Harley was listed as voting on 18 June 1713 in favour of the French commerce bill, and indeed throughout the 1713 session acted as one of Oxford’s principal lieutenants in the Commons. But the most important service he rendered his cousin in the last two years of his ministry was a second embassy to Hanover, in April and May 1714. The decision that he should be sent was taken as early as January of that year. That he did not embark for at least a month may be ascribed to political calculations: both Bolingbroke and the Hanoverian Tory leader (Sir) Thomas Hanmer II (4th Bt.*), whose support the lord treasurer was wooing, had strongly opposed the embassy, Bolingbroke reportedly insisting on its cancellation as a precondition of co-operation, Hanmer disparaging Harley’s ‘quality and merit’ in conversation with a Hanoverian agent, and expressing the wish that ‘a judgment would not be formed of the whole [Tory] party from a bad specimen’. Eventually, Oxford decided that the diplomatic and political gains would outweigh the losses: besides re-establishing the Treasurer in the favour of the heir to the throne, a demonstration of his influence at Hanover would strengthen his standing with the Queen. Harley’s original instructions were to give reassurances of the security of the succession, and that the Queen would agree to any proposal that would reinforce this security, if consistent with her safety and the laws of the realm; that the Pretender would be evicted from Lorraine; and that the arrears of the Hanoverian troops would be paid. He was even to offer a pension to the dowager Electress. As confirmation of these various promises he carried a letter from Anne herself. On the negative side, he was to intimate privately to the Elector that to send over to England any member of his family would be highly disobliging to the Queen and would meet with her stiff opposition. To forestall such an eventuality, or at least to have the credit in England for having done so, while simultaneously retaining the goodwill of the electoral house, was the chief end of Harley’s mission. As before, he broke his journey in Holland, where he was again active on the diplomatic front, and, as before, he was again received at Hanover with a great show of affection and respect. As one of the Harleys’ correspondents reported, ‘the court appear to have a very great satisfaction in having Mr Harley with them, and show a particular esteem for his person, besides the distinction of his character’. In private, however, both the Elector and the dowager Electress were wary of Harley and determined to ‘say nothing’ to him. The embassy got off on the wrong foot, for after Harley’s departure from London the question of the presence in England of a Hanoverian heir was raised by the electoral representative, Schütz, who officially requested the issue of a writ to the electoral prince to summon him to the Lords in his capacity as Duke of Cambridge. Supplementary instructions ordered Harley to inform the Elector of the Queen’s extreme displeasure, and to demand that Schütz be recalled. Immediate responses were not encouraging, the Hanoverians persisting in their view that Schütz’s request was ‘innocent’ and dwelling on the dangers to be apprehended from the Jacobites. Subsequent exchanges promised better, and Harley wrote confidently to Swift of having ‘succeeded . . . to his wishes’, and to Oxford that the Elector was ‘much more your friend’ than formerly. The Hanoverians had declared their ‘readiness to depend entirely on the Queen and to do nothing disagreeable to her’. It would seem, however, that these hopes were too sanguine, for Harley was unable to prevent the Elector from submitting a memorial reiterating various demands, not only for an invitation to a member of his family to reside in England, but also for a pension on the civil list for his mother, British titles for all the Hanoverian princes, and the removal of the Pretender from Lorraine. The decision to bring Harley back from Hanover was taken shortly afterwards, and taken by Oxford alone, without informing Bolingbroke of the reason or the precise circumstances. Back in London at the end of May, Harley was present the following month at a dinner for the Hanoverian resident, attended by a number of friends and relations of the lord treasurer, and in a division on 1 July he joined all the Harleyites in the Commons (bar his cousin Edward Harley*) in voting for the schism bill. In the Worsley list he was classed as a Tory.7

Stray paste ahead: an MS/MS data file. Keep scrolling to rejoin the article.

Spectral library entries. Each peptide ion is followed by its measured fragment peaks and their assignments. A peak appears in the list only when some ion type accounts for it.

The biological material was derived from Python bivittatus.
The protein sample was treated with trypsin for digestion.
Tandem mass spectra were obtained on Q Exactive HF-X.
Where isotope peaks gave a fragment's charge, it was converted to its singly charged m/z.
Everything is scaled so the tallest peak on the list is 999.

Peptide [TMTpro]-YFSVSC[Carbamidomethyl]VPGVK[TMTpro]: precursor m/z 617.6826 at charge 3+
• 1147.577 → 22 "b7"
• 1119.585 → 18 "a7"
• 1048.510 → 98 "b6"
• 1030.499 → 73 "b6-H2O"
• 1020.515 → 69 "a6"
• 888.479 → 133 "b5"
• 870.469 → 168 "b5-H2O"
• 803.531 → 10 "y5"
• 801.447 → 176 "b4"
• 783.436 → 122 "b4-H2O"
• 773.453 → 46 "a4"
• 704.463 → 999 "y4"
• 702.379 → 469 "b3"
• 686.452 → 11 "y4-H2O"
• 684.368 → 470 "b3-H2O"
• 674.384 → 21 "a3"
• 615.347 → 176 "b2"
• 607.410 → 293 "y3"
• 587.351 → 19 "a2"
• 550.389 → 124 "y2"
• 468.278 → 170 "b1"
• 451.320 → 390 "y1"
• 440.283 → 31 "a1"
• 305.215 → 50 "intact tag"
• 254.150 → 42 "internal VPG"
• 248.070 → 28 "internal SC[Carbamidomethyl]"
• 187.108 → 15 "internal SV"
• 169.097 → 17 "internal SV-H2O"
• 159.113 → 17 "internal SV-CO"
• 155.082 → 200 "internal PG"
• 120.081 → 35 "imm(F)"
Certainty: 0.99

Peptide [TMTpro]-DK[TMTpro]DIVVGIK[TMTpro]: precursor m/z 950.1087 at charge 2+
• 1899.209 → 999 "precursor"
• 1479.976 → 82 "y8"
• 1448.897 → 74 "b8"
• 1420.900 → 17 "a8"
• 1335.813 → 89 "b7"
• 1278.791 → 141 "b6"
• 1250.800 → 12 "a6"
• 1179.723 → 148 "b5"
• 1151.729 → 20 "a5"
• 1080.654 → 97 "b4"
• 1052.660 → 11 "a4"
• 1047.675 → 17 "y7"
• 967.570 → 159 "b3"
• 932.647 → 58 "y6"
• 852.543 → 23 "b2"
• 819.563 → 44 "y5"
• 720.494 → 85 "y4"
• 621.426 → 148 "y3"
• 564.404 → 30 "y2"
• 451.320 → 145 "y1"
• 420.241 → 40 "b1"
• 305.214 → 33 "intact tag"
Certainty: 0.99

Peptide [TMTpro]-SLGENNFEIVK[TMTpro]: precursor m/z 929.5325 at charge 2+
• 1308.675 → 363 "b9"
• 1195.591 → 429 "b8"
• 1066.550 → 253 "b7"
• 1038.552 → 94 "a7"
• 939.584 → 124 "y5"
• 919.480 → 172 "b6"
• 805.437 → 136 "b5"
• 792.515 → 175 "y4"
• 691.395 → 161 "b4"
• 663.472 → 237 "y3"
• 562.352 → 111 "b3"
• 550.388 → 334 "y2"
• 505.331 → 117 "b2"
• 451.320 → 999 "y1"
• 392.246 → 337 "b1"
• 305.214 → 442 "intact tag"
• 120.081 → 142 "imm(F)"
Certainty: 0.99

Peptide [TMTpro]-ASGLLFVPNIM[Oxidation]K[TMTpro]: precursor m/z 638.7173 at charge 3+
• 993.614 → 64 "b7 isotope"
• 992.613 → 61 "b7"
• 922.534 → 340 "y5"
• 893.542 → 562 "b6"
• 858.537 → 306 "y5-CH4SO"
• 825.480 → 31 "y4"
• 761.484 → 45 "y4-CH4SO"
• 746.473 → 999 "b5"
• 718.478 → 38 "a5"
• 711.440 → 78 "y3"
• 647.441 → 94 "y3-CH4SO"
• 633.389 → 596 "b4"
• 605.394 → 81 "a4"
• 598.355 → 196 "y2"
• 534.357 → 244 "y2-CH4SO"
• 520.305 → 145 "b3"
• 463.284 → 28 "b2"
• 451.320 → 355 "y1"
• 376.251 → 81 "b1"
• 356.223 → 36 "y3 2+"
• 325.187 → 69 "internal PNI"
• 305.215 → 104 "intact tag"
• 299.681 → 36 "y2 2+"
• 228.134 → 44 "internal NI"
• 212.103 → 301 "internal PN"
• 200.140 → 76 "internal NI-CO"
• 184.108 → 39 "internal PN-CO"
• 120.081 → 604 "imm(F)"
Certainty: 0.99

Despite the favourable impression he was supposed to have made in his embassies to Hanover, Harley suffered in the chill political climate that enveloped the Tories with the succession of George I. Defeated in Radnorshire in the 1715 general election, and removed from the commission of the peace, he endured the indignity of arrest in June 1715 and confinement for more than two months, at the behest of the committee of secrecy investigating the peace negotiations. Along with Oxford and some old associates, he was specifically excepted from the bill of indemnity in 1717. He may have visited Paris in 1717, and was certainly in France a year later. His alienation from the new regime can be measured in his correspondence: he complained in 1720 that the ‘much-boasted freedom of the press extends only to freethinkers, pantheisticons and the like, but not to memorials and authentic acts of what passes in the world in which every man’s interest is concerned’, and soon after, that if his letters were not kept short he would only be ‘expatiating on folly, knavery and the misery of innocent people; a very disagreeable subject’. Such views may account for his name being given to the Pretender as a person who believed that the country ‘cannot be proper till the right line is restored’.8